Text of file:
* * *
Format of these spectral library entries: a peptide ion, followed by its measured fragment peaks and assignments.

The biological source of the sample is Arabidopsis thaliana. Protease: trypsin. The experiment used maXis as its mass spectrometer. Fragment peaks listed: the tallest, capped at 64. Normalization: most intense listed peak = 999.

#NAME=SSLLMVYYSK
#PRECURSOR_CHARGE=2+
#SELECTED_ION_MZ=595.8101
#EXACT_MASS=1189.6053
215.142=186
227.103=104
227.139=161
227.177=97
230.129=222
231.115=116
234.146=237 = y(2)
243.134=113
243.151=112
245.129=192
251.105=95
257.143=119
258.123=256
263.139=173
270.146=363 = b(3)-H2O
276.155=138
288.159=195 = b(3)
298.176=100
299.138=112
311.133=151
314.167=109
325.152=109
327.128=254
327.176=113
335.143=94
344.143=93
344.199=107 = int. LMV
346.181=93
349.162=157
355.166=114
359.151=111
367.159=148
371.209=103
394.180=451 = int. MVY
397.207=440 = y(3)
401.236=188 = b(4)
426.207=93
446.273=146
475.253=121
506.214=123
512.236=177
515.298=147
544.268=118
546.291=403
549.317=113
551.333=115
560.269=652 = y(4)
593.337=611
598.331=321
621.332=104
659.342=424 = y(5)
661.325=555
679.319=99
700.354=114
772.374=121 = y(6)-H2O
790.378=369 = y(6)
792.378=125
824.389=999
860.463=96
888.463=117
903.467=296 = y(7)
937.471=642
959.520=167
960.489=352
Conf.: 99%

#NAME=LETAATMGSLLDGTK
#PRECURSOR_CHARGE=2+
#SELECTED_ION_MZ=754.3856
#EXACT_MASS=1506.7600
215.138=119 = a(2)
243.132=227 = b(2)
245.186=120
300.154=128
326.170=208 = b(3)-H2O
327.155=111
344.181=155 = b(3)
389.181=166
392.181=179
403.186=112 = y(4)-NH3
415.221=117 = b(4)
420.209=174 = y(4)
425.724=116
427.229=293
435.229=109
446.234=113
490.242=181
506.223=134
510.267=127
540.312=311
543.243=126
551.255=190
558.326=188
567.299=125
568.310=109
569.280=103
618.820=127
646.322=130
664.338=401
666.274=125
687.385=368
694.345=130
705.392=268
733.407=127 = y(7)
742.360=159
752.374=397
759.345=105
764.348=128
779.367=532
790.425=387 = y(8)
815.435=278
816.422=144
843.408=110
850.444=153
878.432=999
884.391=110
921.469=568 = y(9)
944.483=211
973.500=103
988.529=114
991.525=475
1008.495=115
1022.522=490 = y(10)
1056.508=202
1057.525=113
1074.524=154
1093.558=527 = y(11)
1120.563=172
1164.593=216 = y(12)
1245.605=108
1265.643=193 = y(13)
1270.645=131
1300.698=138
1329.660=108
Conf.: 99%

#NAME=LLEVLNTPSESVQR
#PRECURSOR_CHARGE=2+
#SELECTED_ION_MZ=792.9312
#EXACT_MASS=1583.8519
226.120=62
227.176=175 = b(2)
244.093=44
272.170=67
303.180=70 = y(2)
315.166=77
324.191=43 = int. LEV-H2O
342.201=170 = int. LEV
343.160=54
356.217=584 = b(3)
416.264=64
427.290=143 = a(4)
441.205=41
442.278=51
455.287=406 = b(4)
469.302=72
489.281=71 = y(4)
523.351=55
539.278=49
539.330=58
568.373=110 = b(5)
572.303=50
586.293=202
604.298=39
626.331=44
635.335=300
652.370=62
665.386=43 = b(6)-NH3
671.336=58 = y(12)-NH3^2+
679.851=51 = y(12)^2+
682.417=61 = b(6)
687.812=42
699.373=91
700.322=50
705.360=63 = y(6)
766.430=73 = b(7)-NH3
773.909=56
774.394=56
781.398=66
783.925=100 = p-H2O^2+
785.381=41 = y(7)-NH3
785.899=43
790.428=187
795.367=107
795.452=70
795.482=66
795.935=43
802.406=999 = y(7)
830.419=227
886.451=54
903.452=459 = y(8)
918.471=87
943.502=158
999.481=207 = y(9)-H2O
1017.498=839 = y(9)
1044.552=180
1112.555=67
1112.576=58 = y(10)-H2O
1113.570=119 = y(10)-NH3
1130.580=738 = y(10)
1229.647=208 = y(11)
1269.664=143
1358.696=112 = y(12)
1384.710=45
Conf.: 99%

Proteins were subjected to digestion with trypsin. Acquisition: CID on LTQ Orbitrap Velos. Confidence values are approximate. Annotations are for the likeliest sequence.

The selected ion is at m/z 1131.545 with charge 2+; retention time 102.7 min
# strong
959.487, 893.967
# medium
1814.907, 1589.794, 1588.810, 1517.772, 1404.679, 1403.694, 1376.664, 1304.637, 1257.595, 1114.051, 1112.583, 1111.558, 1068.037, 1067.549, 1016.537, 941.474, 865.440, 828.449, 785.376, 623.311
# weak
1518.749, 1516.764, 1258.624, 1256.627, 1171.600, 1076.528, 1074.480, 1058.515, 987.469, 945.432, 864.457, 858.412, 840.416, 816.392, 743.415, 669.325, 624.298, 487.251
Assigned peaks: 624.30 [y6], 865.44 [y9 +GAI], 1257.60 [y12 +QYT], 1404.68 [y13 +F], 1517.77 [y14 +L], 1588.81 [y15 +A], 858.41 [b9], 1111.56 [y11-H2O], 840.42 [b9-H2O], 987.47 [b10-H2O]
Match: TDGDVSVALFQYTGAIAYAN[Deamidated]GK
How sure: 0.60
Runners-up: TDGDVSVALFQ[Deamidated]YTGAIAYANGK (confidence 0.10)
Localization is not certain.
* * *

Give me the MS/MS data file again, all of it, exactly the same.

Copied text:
Format of these spectral library entries: a peptide ion, followed by its measured fragment peaks and assignments.

The biological source of the sample is Arabidopsis thaliana. Protease: trypsin. The experiment used maXis as its mass spectrometer. Fragment peaks listed: the tallest, capped at 64. Normalization: most intense listed peak = 999.

#NAME=SSLLMVYYSK
#PRECURSOR_CHARGE=2+
#SELECTED_ION_MZ=595.8101
#EXACT_MASS=1189.6053
215.142=186
227.103=104
227.139=161
227.177=97
230.129=222
231.115=116
234.146=237 = y(2)
243.134=113
243.151=112
245.129=192
251.105=95
257.143=119
258.123=256
263.139=173
270.146=363 = b(3)-H2O
276.155=138
288.159=195 = b(3)
298.176=100
299.138=112
311.133=151
314.167=109
325.152=109
327.128=254
327.176=113
335.143=94
344.143=93
344.199=107 = int. LMV
346.181=93
349.162=157
355.166=114
359.151=111
367.159=148
371.209=103
394.180=451 = int. MVY
397.207=440 = y(3)
401.236=188 = b(4)
426.207=93
446.273=146
475.253=121
506.214=123
512.236=177
515.298=147
544.268=118
546.291=403
549.317=113
551.333=115
560.269=652 = y(4)
593.337=611
598.331=321
621.332=104
659.342=424 = y(5)
661.325=555
679.319=99
700.354=114
772.374=121 = y(6)-H2O
790.378=369 = y(6)
792.378=125
824.389=999
860.463=96
888.463=117
903.467=296 = y(7)
937.471=642
959.520=167
960.489=352
Conf.: 99%

#NAME=LETAATMGSLLDGTK
#PRECURSOR_CHARGE=2+
#SELECTED_ION_MZ=754.3856
#EXACT_MASS=1506.7600
215.138=119 = a(2)
243.132=227 = b(2)
245.186=120
300.154=128
326.170=208 = b(3)-H2O
327.155=111
344.181=155 = b(3)
389.181=166
392.181=179
403.186=112 = y(4)-NH3
415.221=117 = b(4)
420.209=174 = y(4)
425.724=116
427.229=293
435.229=109
446.234=113
490.242=181
506.223=134
510.267=127
540.312=311
543.243=126
551.255=190
558.326=188
567.299=125
568.310=109
569.280=103
618.820=127
646.322=130
664.338=401
666.274=125
687.385=368
694.345=130
705.392=268
733.407=127 = y(7)
742.360=159
752.374=397
759.345=105
764.348=128
779.367=532
790.425=387 = y(8)
815.435=278
816.422=144
843.408=110
850.444=153
878.432=999
884.391=110
921.469=568 = y(9)
944.483=211
973.500=103
988.529=114
991.525=475
1008.495=115
1022.522=490 = y(10)
1056.508=202
1057.525=113
1074.524=154
1093.558=527 = y(11)
1120.563=172
1164.593=216 = y(12)
1245.605=108
1265.643=193 = y(13)
1270.645=131
1300.698=138
1329.660=108
Conf.: 99%

#NAME=LLEVLNTPSESVQR
#PRECURSOR_CHARGE=2+
#SELECTED_ION_MZ=792.9312
#EXACT_MASS=1583.8519
226.120=62
227.176=175 = b(2)
244.093=44
272.170=67
303.180=70 = y(2)
315.166=77
324.191=43 = int. LEV-H2O
342.201=170 = int. LEV
343.160=54
356.217=584 = b(3)
416.264=64
427.290=143 = a(4)
441.205=41
442.278=51
455.287=406 = b(4)
469.302=72
489.281=71 = y(4)
523.351=55
539.278=49
539.330=58
568.373=110 = b(5)
572.303=50
586.293=202
604.298=39
626.331=44
635.335=300
652.370=62
665.386=43 = b(6)-NH3
671.336=58 = y(12)-NH3^2+
679.851=51 = y(12)^2+
682.417=61 = b(6)
687.812=42
699.373=91
700.322=50
705.360=63 = y(6)
766.430=73 = b(7)-NH3
773.909=56
774.394=56
781.398=66
783.925=100 = p-H2O^2+
785.381=41 = y(7)-NH3
785.899=43
790.428=187
795.367=107
795.452=70
795.482=66
795.935=43
802.406=999 = y(7)
830.419=227
886.451=54
903.452=459 = y(8)
918.471=87
943.502=158
999.481=207 = y(9)-H2O
1017.498=839 = y(9)
1044.552=180
1112.555=67
1112.576=58 = y(10)-H2O
1113.570=119 = y(10)-NH3
1130.580=738 = y(10)
1229.647=208 = y(11)
1269.664=143
1358.696=112 = y(12)
1384.710=45
Conf.: 99%

Proteins were subjected to digestion with trypsin. Acquisition: CID on LTQ Orbitrap Velos. Confidence values are approximate. Annotations are for the likeliest sequence.

The selected ion is at m/z 1131.545 with charge 2+; retention time 102.7 min
# strong
959.487, 893.967
# medium
1814.907, 1589.794, 1588.810, 1517.772, 1404.679, 1403.694, 1376.664, 1304.637, 1257.595, 1114.051, 1112.583, 1111.558, 1068.037, 1067.549, 1016.537, 941.474, 865.440, 828.449, 785.376, 623.311
# weak
1518.749, 1516.764, 1258.624, 1256.627, 1171.600, 1076.528, 1074.480, 1058.515, 987.469, 945.432, 864.457, 858.412, 840.416, 816.392, 743.415, 669.325, 624.298, 487.251
Assigned peaks: 624.30 [y6], 865.44 [y9 +GAI], 1257.60 [y12 +QYT], 1404.68 [y13 +F], 1517.77 [y14 +L], 1588.81 [y15 +A], 858.41 [b9], 1111.56 [y11-H2O], 840.42 [b9-H2O], 987.47 [b10-H2O]
Match: TDGDVSVALFQYTGAIAYAN[Deamidated]GK
How sure: 0.60
Runners-up: TDGDVSVALFQ[Deamidated]YTGAIAYANGK (confidence 0.10)
Localization is not certain.